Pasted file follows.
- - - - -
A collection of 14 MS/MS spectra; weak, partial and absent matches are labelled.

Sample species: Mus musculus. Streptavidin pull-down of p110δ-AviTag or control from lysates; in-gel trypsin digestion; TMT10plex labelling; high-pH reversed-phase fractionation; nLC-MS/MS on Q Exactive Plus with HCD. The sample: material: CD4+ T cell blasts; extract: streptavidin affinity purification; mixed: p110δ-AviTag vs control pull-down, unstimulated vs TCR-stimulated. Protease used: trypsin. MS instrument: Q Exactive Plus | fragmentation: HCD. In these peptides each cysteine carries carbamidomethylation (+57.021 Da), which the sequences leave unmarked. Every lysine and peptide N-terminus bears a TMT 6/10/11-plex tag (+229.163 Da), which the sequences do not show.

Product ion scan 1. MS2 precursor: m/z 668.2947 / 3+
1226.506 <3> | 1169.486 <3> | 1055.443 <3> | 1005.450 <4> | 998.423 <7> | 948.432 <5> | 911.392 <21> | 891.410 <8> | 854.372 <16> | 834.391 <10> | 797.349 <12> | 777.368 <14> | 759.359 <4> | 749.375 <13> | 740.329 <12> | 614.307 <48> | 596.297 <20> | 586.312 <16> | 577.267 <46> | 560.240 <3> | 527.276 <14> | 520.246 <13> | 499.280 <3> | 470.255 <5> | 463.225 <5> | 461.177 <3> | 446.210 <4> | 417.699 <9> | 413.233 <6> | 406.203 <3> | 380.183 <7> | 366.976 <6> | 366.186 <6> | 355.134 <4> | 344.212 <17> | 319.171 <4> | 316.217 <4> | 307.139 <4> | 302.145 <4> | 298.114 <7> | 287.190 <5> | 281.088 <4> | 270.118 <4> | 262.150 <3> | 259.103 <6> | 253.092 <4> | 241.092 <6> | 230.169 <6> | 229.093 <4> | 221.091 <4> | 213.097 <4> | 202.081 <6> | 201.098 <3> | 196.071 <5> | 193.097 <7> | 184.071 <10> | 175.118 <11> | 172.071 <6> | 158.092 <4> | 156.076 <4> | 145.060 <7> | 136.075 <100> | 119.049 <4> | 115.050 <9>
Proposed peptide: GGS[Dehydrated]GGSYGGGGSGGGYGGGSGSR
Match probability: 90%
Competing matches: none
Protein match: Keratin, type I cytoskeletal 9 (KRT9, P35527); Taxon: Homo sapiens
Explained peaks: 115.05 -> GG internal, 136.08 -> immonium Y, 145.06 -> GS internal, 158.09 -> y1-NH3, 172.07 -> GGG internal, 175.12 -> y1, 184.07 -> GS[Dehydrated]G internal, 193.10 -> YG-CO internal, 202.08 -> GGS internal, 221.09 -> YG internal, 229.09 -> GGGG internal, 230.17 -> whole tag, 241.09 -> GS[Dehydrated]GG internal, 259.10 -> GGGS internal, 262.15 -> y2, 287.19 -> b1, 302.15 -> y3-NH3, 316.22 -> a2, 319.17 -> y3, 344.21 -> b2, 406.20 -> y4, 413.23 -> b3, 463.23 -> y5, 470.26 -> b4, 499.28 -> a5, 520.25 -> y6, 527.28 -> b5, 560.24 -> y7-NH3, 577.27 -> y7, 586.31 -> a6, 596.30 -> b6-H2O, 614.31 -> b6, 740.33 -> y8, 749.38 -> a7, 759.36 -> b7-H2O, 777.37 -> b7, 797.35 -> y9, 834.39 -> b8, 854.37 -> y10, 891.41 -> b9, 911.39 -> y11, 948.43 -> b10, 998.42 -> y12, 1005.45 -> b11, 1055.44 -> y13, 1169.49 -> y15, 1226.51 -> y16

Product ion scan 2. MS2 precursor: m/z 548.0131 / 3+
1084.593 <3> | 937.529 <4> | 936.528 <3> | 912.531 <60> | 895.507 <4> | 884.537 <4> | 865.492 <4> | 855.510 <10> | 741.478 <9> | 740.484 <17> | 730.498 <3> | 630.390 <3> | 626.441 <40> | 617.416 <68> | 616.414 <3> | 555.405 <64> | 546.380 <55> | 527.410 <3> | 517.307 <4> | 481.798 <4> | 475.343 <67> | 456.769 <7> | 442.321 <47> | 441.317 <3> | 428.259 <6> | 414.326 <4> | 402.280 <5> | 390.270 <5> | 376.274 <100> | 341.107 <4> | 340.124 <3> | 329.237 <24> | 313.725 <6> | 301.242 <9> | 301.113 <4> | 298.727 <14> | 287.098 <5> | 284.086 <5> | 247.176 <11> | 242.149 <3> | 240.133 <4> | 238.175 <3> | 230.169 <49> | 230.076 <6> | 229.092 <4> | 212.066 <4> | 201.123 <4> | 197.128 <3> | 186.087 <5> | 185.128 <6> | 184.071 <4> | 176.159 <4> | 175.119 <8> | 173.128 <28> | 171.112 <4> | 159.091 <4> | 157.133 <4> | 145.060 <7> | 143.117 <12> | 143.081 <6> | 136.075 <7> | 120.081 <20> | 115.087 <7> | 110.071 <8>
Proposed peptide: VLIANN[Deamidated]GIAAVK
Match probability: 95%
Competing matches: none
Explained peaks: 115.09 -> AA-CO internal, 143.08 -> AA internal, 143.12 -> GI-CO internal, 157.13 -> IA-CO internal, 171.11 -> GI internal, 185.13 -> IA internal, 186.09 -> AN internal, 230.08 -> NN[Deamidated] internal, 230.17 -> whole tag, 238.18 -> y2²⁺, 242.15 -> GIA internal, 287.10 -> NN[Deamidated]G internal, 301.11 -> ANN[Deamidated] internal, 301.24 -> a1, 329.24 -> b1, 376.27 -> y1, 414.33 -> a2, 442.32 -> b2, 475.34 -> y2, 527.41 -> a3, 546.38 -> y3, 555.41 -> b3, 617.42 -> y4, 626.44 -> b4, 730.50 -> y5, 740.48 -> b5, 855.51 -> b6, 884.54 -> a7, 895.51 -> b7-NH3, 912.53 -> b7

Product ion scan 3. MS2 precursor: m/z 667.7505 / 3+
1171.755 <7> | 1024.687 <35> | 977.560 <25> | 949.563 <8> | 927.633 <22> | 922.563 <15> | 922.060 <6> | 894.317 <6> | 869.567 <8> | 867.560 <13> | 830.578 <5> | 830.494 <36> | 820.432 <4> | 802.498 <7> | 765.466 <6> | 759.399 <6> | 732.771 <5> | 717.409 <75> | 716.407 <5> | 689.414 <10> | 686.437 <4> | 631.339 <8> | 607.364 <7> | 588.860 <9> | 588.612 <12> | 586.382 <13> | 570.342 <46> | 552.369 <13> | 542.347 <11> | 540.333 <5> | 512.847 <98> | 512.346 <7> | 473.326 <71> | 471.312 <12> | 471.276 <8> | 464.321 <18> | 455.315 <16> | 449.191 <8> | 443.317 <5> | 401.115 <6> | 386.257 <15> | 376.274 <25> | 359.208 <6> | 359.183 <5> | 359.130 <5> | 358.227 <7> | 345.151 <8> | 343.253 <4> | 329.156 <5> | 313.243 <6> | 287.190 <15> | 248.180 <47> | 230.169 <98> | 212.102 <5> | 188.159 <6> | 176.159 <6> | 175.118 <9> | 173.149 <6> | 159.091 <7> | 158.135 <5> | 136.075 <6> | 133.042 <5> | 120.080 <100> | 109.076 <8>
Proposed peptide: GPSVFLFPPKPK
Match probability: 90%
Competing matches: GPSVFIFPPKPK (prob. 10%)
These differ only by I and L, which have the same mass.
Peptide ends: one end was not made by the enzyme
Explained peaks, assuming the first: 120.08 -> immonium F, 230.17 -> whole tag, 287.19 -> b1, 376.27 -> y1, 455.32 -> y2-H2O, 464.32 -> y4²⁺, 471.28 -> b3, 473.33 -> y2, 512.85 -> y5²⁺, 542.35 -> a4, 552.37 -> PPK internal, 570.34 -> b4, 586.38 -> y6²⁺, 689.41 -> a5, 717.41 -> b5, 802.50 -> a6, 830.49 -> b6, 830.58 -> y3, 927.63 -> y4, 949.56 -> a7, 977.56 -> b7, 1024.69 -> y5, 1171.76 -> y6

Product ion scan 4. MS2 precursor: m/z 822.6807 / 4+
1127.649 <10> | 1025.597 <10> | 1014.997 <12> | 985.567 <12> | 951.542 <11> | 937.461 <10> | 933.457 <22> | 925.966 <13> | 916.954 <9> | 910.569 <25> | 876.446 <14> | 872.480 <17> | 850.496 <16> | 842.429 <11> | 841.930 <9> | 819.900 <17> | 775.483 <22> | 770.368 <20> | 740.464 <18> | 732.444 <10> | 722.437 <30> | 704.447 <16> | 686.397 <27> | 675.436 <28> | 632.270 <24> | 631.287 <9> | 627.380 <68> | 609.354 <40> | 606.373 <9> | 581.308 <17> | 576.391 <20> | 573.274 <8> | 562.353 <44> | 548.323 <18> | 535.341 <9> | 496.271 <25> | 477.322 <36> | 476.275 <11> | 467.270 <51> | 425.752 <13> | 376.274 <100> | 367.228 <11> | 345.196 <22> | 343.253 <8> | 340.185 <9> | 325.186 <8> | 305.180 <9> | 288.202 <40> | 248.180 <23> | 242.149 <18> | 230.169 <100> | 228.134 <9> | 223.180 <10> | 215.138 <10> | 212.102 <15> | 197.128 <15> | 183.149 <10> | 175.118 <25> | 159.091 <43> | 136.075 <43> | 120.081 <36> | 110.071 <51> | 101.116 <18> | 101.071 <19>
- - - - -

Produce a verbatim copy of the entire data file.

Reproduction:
A collection of 14 MS/MS spectra; weak, partial and absent matches are labelled.

Sample species: Mus musculus. Streptavidin pull-down of p110δ-AviTag or control from lysates; in-gel trypsin digestion; TMT10plex labelling; high-pH reversed-phase fractionation; nLC-MS/MS on Q Exactive Plus with HCD. The sample: material: CD4+ T cell blasts; extract: streptavidin affinity purification; mixed: p110δ-AviTag vs control pull-down, unstimulated vs TCR-stimulated. Protease used: trypsin. MS instrument: Q Exactive Plus | fragmentation: HCD. In these peptides each cysteine carries carbamidomethylation (+57.021 Da), which the sequences leave unmarked. Every lysine and peptide N-terminus bears a TMT 6/10/11-plex tag (+229.163 Da), which the sequences do not show.

Product ion scan 1. MS2 precursor: m/z 668.2947 / 3+
1226.506 <3> | 1169.486 <3> | 1055.443 <3> | 1005.450 <4> | 998.423 <7> | 948.432 <5> | 911.392 <21> | 891.410 <8> | 854.372 <16> | 834.391 <10> | 797.349 <12> | 777.368 <14> | 759.359 <4> | 749.375 <13> | 740.329 <12> | 614.307 <48> | 596.297 <20> | 586.312 <16> | 577.267 <46> | 560.240 <3> | 527.276 <14> | 520.246 <13> | 499.280 <3> | 470.255 <5> | 463.225 <5> | 461.177 <3> | 446.210 <4> | 417.699 <9> | 413.233 <6> | 406.203 <3> | 380.183 <7> | 366.976 <6> | 366.186 <6> | 355.134 <4> | 344.212 <17> | 319.171 <4> | 316.217 <4> | 307.139 <4> | 302.145 <4> | 298.114 <7> | 287.190 <5> | 281.088 <4> | 270.118 <4> | 262.150 <3> | 259.103 <6> | 253.092 <4> | 241.092 <6> | 230.169 <6> | 229.093 <4> | 221.091 <4> | 213.097 <4> | 202.081 <6> | 201.098 <3> | 196.071 <5> | 193.097 <7> | 184.071 <10> | 175.118 <11> | 172.071 <6> | 158.092 <4> | 156.076 <4> | 145.060 <7> | 136.075 <100> | 119.049 <4> | 115.050 <9>
Proposed peptide: GGS[Dehydrated]GGSYGGGGSGGGYGGGSGSR
Match probability: 90%
Competing matches: none
Protein match: Keratin, type I cytoskeletal 9 (KRT9, P35527); Taxon: Homo sapiens
Explained peaks: 115.05 -> GG internal, 136.08 -> immonium Y, 145.06 -> GS internal, 158.09 -> y1-NH3, 172.07 -> GGG internal, 175.12 -> y1, 184.07 -> GS[Dehydrated]G internal, 193.10 -> YG-CO internal, 202.08 -> GGS internal, 221.09 -> YG internal, 229.09 -> GGGG internal, 230.17 -> whole tag, 241.09 -> GS[Dehydrated]GG internal, 259.10 -> GGGS internal, 262.15 -> y2, 287.19 -> b1, 302.15 -> y3-NH3, 316.22 -> a2, 319.17 -> y3, 344.21 -> b2, 406.20 -> y4, 413.23 -> b3, 463.23 -> y5, 470.26 -> b4, 499.28 -> a5, 520.25 -> y6, 527.28 -> b5, 560.24 -> y7-NH3, 577.27 -> y7, 586.31 -> a6, 596.30 -> b6-H2O, 614.31 -> b6, 740.33 -> y8, 749.38 -> a7, 759.36 -> b7-H2O, 777.37 -> b7, 797.35 -> y9, 834.39 -> b8, 854.37 -> y10, 891.41 -> b9, 911.39 -> y11, 948.43 -> b10, 998.42 -> y12, 1005.45 -> b11, 1055.44 -> y13, 1169.49 -> y15, 1226.51 -> y16

Product ion scan 2. MS2 precursor: m/z 548.0131 / 3+
1084.593 <3> | 937.529 <4> | 936.528 <3> | 912.531 <60> | 895.507 <4> | 884.537 <4> | 865.492 <4> | 855.510 <10> | 741.478 <9> | 740.484 <17> | 730.498 <3> | 630.390 <3> | 626.441 <40> | 617.416 <68> | 616.414 <3> | 555.405 <64> | 546.380 <55> | 527.410 <3> | 517.307 <4> | 481.798 <4> | 475.343 <67> | 456.769 <7> | 442.321 <47> | 441.317 <3> | 428.259 <6> | 414.326 <4> | 402.280 <5> | 390.270 <5> | 376.274 <100> | 341.107 <4> | 340.124 <3> | 329.237 <24> | 313.725 <6> | 301.242 <9> | 301.113 <4> | 298.727 <14> | 287.098 <5> | 284.086 <5> | 247.176 <11> | 242.149 <3> | 240.133 <4> | 238.175 <3> | 230.169 <49> | 230.076 <6> | 229.092 <4> | 212.066 <4> | 201.123 <4> | 197.128 <3> | 186.087 <5> | 185.128 <6> | 184.071 <4> | 176.159 <4> | 175.119 <8> | 173.128 <28> | 171.112 <4> | 159.091 <4> | 157.133 <4> | 145.060 <7> | 143.117 <12> | 143.081 <6> | 136.075 <7> | 120.081 <20> | 115.087 <7> | 110.071 <8>
Proposed peptide: VLIANN[Deamidated]GIAAVK
Match probability: 95%
Competing matches: none
Explained peaks: 115.09 -> AA-CO internal, 143.08 -> AA internal, 143.12 -> GI-CO internal, 157.13 -> IA-CO internal, 171.11 -> GI internal, 185.13 -> IA internal, 186.09 -> AN internal, 230.08 -> NN[Deamidated] internal, 230.17 -> whole tag, 238.18 -> y2²⁺, 242.15 -> GIA internal, 287.10 -> NN[Deamidated]G internal, 301.11 -> ANN[Deamidated] internal, 301.24 -> a1, 329.24 -> b1, 376.27 -> y1, 414.33 -> a2, 442.32 -> b2, 475.34 -> y2, 527.41 -> a3, 546.38 -> y3, 555.41 -> b3, 617.42 -> y4, 626.44 -> b4, 730.50 -> y5, 740.48 -> b5, 855.51 -> b6, 884.54 -> a7, 895.51 -> b7-NH3, 912.53 -> b7

Product ion scan 3. MS2 precursor: m/z 667.7505 / 3+
1171.755 <7> | 1024.687 <35> | 977.560 <25> | 949.563 <8> | 927.633 <22> | 922.563 <15> | 922.060 <6> | 894.317 <6> | 869.567 <8> | 867.560 <13> | 830.578 <5> | 830.494 <36> | 820.432 <4> | 802.498 <7> | 765.466 <6> | 759.399 <6> | 732.771 <5> | 717.409 <75> | 716.407 <5> | 689.414 <10> | 686.437 <4> | 631.339 <8> | 607.364 <7> | 588.860 <9> | 588.612 <12> | 586.382 <13> | 570.342 <46> | 552.369 <13> | 542.347 <11> | 540.333 <5> | 512.847 <98> | 512.346 <7> | 473.326 <71> | 471.312 <12> | 471.276 <8> | 464.321 <18> | 455.315 <16> | 449.191 <8> | 443.317 <5> | 401.115 <6> | 386.257 <15> | 376.274 <25> | 359.208 <6> | 359.183 <5> | 359.130 <5> | 358.227 <7> | 345.151 <8> | 343.253 <4> | 329.156 <5> | 313.243 <6> | 287.190 <15> | 248.180 <47> | 230.169 <98> | 212.102 <5> | 188.159 <6> | 176.159 <6> | 175.118 <9> | 173.149 <6> | 159.091 <7> | 158.135 <5> | 136.075 <6> | 133.042 <5> | 120.080 <100> | 109.076 <8>
Proposed peptide: GPSVFLFPPKPK
Match probability: 90%
Competing matches: GPSVFIFPPKPK (prob. 10%)
These differ only by I and L, which have the same mass.
Peptide ends: one end was not made by the enzyme
Explained peaks, assuming the first: 120.08 -> immonium F, 230.17 -> whole tag, 287.19 -> b1, 376.27 -> y1, 455.32 -> y2-H2O, 464.32 -> y4²⁺, 471.28 -> b3, 473.33 -> y2, 512.85 -> y5²⁺, 542.35 -> a4, 552.37 -> PPK internal, 570.34 -> b4, 586.38 -> y6²⁺, 689.41 -> a5, 717.41 -> b5, 802.50 -> a6, 830.49 -> b6, 830.58 -> y3, 927.63 -> y4, 949.56 -> a7, 977.56 -> b7, 1024.69 -> y5, 1171.76 -> y6

Product ion scan 4. MS2 precursor: m/z 822.6807 / 4+
1127.649 <10> | 1025.597 <10> | 1014.997 <12> | 985.567 <12> | 951.542 <11> | 937.461 <10> | 933.457 <22> | 925.966 <13> | 916.954 <9> | 910.569 <25> | 876.446 <14> | 872.480 <17> | 850.496 <16> | 842.429 <11> | 841.930 <9> | 819.900 <17> | 775.483 <22> | 770.368 <20> | 740.464 <18> | 732.444 <10> | 722.437 <30> | 704.447 <16> | 686.397 <27> | 675.436 <28> | 632.270 <24> | 631.287 <9> | 627.380 <68> | 609.354 <40> | 606.373 <9> | 581.308 <17> | 576.391 <20> | 573.274 <8> | 562.353 <44> | 548.323 <18> | 535.341 <9> | 496.271 <25> | 477.322 <36> | 476.275 <11> | 467.270 <51> | 425.752 <13> | 376.274 <100> | 367.228 <11> | 345.196 <22> | 343.253 <8> | 340.185 <9> | 325.186 <8> | 305.180 <9> | 288.202 <40> | 248.180 <23> | 242.149 <18> | 230.169 <100> | 228.134 <9> | 223.180 <10> | 215.138 <10> | 212.102 <15> | 197.128 <15> | 183.149 <10> | 175.118 <25> | 159.091 <43> | 136.075 <43> | 120.081 <36> | 110.071 <51> | 101.116 <18> | 101.071 <19>